Breast Cancer and Exercise – Moving your way through treatment

Admin Cancer and Exercise, Cancer Prevention, Cancer Survival, Exercise for Cancer, Exercise Oncology, Exercise Physiology

You may have heard that breast cancer is the most common cancer for Australian women but did you know that in the year 2020 it is estimated that breast cancer will make up roughly 14% of new cancer diagnoses? It may also surprise you to know that breast cancer does not discriminate to only females – it can also occur in men, however this is far less common. Due to the ongoing advancements in the treatment of breast cancer, the 5-year survival rate for breast cancer has risen to greater than 90%!

As we have previously touched on, exercise is now recognised as a standard part of medical care for people with cancer due to its ability to help counter the adverse effects of the disease and associated treatments, with many these treatments being utilised in the treatment of breast cancer specifically. 

This blog discusses the specific exercise benefits for those living with breast cancer, how much exercise you should be aiming for, and also considerations for those who are wanting to start exercising following a breast cancer diagnosis.


Body Composition

As you may already know, exercise (in particular resistance or strength training) can increase your body’s muscle mass and improve your strength. Weight gain is a common side effect of various breast cancer treatments and while it’s common to be self-conscious about your changed body shape (especially during exercise) it’s important to be kind to yourself during this time. Exercising can lower overall body fat which improves self-esteem, but reducing the fat around your vital organs has the important added benefit of decreasing your risk of developing other chronic conditions like heart disease and type 2 diabetes.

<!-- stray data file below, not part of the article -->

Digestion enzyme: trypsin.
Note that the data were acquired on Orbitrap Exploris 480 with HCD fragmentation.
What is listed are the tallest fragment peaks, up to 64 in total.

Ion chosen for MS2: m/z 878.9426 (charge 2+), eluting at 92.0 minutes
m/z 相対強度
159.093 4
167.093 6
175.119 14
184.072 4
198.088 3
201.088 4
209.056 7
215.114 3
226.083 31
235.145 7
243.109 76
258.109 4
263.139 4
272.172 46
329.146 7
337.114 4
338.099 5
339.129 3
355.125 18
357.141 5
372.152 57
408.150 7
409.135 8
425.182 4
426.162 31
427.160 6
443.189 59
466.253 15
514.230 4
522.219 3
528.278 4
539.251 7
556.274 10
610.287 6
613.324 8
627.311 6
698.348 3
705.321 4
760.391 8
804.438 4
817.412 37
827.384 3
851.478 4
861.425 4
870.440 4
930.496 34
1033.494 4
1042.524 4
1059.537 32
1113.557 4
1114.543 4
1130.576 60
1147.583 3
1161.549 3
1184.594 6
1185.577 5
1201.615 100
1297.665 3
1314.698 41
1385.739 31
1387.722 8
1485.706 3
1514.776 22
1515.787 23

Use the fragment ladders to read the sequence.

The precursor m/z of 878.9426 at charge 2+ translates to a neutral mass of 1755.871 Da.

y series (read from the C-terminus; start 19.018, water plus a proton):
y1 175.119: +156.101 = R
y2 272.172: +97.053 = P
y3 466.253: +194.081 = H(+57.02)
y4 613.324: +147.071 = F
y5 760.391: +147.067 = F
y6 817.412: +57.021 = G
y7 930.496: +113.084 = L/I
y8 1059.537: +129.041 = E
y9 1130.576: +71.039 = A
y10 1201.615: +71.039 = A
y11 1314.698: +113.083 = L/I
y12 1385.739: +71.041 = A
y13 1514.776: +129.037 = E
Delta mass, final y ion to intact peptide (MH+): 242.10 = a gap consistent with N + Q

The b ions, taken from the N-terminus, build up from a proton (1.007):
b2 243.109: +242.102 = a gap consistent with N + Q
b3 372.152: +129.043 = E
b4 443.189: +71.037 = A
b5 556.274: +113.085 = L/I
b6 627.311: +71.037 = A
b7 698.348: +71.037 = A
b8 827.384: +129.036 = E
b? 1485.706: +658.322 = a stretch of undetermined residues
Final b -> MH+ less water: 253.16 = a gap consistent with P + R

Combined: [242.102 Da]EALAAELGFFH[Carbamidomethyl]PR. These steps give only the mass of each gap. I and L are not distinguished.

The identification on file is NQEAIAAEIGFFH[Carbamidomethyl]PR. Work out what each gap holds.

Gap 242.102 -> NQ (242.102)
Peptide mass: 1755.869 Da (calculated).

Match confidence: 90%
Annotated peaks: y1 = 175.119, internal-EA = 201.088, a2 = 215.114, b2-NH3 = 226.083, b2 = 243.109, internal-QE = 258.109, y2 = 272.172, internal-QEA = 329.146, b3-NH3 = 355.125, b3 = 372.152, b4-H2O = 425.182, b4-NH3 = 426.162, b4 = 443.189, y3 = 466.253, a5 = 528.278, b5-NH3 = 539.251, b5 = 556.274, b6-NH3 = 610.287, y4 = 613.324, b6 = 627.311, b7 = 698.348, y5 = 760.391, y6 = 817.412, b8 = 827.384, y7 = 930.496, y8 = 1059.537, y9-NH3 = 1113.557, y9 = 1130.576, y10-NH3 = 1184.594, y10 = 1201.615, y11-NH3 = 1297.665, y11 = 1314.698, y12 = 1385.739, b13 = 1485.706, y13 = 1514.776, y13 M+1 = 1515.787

Upper Limb Function

Throughout treatment for breast cancer you may undergo various surgical procedures. Exercise can help to prepare for upcoming surgery as well as improving your recovery post-surgery. However, it is important to follow advice given by your surgical team to ensure optimal postoperative healing (full recovery likely will take up to 6 weeks). Aerobic exercise (such as walking or stationary cycling) is usually safe during the initial post-surgical period, and in some cases it may also be safe to commence lower body and balance exercises as prescribed by an Exercise Physiologist.


There is a common misconception that it is unsafe to exercise a lymphoedema-affected limb – in fact it is the opposite! Exercise – when prescribed appropriately and gradually – has been shown to improve lymphoedema-associated symptoms without any detrimental effects, with resistance exercise being particularly helpful.

Immune Function

Many of the treatments that can be associated with breast cancer (such as chemotherapy or radiation therapy) can negatively impact your immune function. Exercise, compared to being sedentary, has an overall positive effect on your immune function, at the same time reducing inflammation and thus your overall risk of contracting viruses. This is further discussed in our previous blog COVID-19, Exercise and Immunity.